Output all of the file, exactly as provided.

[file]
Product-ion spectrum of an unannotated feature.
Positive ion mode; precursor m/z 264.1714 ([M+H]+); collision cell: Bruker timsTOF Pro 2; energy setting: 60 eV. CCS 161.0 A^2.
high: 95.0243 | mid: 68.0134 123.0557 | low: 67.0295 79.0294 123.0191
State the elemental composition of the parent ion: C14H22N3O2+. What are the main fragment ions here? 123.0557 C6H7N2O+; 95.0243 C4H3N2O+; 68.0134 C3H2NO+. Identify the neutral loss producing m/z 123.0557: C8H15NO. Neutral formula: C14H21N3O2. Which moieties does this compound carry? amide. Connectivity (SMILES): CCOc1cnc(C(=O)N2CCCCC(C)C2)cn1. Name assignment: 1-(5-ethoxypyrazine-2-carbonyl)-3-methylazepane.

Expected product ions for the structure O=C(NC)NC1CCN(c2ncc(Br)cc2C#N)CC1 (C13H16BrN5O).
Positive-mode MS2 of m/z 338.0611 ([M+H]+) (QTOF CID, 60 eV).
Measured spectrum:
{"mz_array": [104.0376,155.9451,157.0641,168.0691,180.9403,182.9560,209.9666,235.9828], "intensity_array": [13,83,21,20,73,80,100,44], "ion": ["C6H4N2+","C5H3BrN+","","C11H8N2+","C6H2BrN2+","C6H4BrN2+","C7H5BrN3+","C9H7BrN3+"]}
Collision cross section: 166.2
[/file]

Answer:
Product-ion spectrum of an unannotated feature.
Positive ion mode; precursor m/z 264.1714 ([M+H]+); collision cell: Bruker timsTOF Pro 2; energy setting: 60 eV. CCS 161.0 A^2.
high: 95.0243 | mid: 68.0134 123.0557 | low: 67.0295 79.0294 123.0191
State the elemental composition of the parent ion: C14H22N3O2+. What are the main fragment ions here? 123.0557 C6H7N2O+; 95.0243 C4H3N2O+; 68.0134 C3H2NO+. Identify the neutral loss producing m/z 123.0557: C8H15NO. Neutral formula: C14H21N3O2. Which moieties does this compound carry? amide. Connectivity (SMILES): CCOc1cnc(C(=O)N2CCCCC(C)C2)cn1. Name assignment: 1-(5-ethoxypyrazine-2-carbonyl)-3-methylazepane.

Expected product ions for the structure O=C(NC)NC1CCN(c2ncc(Br)cc2C#N)CC1 (C13H16BrN5O).
Positive-mode MS2 of m/z 338.0611 ([M+H]+) (QTOF CID, 60 eV).
Measured spectrum:
{"mz_array": [104.0376,155.9451,157.0641,168.0691,180.9403,182.9560,209.9666,235.9828], "intensity_array": [13,83,21,20,73,80,100,44], "ion": ["C6H4N2+","C5H3BrN+","","C11H8N2+","C6H2BrN2+","C6H4BrN2+","C7H5BrN3+","C9H7BrN3+"]}
Collision cross section: 166.2